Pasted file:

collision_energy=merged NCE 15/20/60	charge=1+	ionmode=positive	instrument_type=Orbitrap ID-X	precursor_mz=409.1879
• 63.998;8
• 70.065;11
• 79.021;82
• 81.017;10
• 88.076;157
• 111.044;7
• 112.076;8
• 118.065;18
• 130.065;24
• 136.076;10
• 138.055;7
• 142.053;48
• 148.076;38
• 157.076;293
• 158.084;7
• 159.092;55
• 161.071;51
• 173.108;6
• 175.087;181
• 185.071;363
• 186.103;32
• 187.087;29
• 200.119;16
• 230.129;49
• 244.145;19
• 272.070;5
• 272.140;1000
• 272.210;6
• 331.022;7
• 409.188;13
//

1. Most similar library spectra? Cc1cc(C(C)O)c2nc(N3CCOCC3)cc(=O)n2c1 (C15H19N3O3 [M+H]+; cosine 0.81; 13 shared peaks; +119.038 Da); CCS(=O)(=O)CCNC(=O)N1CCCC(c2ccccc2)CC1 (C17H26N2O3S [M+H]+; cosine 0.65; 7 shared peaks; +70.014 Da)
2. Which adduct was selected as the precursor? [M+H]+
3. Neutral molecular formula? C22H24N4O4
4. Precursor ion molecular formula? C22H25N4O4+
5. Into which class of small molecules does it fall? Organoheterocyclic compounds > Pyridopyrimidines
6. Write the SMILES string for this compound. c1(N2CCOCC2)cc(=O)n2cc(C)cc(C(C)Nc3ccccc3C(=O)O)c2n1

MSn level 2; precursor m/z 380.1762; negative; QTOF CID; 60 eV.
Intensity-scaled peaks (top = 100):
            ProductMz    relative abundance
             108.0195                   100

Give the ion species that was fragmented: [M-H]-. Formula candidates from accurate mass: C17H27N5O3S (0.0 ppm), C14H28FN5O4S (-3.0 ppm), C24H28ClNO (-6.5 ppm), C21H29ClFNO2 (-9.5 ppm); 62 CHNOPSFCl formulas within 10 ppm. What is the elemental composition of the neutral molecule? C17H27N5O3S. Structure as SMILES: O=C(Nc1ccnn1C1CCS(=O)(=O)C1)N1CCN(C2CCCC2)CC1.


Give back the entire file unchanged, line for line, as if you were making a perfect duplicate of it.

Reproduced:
collision_energy=merged NCE 15/20/60	charge=1+	ionmode=positive	instrument_type=Orbitrap ID-X	precursor_mz=409.1879
• 63.998;8
• 70.065;11
• 79.021;82
• 81.017;10
• 88.076;157
• 111.044;7
• 112.076;8
• 118.065;18
• 130.065;24
• 136.076;10
• 138.055;7
• 142.053;48
• 148.076;38
• 157.076;293
• 158.084;7
• 159.092;55
• 161.071;51
• 173.108;6
• 175.087;181
• 185.071;363
• 186.103;32
• 187.087;29
• 200.119;16
• 230.129;49
• 244.145;19
• 272.070;5
• 272.140;1000
• 272.210;6
• 331.022;7
• 409.188;13
//

1. Most similar library spectra? Cc1cc(C(C)O)c2nc(N3CCOCC3)cc(=O)n2c1 (C15H19N3O3 [M+H]+; cosine 0.81; 13 shared peaks; +119.038 Da); CCS(=O)(=O)CCNC(=O)N1CCCC(c2ccccc2)CC1 (C17H26N2O3S [M+H]+; cosine 0.65; 7 shared peaks; +70.014 Da)
2. Which adduct was selected as the precursor? [M+H]+
3. Neutral molecular formula? C22H24N4O4
4. Precursor ion molecular formula? C22H25N4O4+
5. Into which class of small molecules does it fall? Organoheterocyclic compounds > Pyridopyrimidines
6. Write the SMILES string for this compound. c1(N2CCOCC2)cc(=O)n2cc(C)cc(C(C)Nc3ccccc3C(=O)O)c2n1

MSn level 2; precursor m/z 380.1762; negative; QTOF CID; 60 eV.
Intensity-scaled peaks (top = 100):
            ProductMz    relative abundance
             108.0195                   100

Give the ion species that was fragmented: [M-H]-. Formula candidates from accurate mass: C17H27N5O3S (0.0 ppm), C14H28FN5O4S (-3.0 ppm), C24H28ClNO (-6.5 ppm), C21H29ClFNO2 (-9.5 ppm); 62 CHNOPSFCl formulas within 10 ppm. What is the elemental composition of the neutral molecule? C17H27N5O3S. Structure as SMILES: O=C(Nc1ccnn1C1CCS(=O)(=O)C1)N1CCN(C2CCCC2)CC1.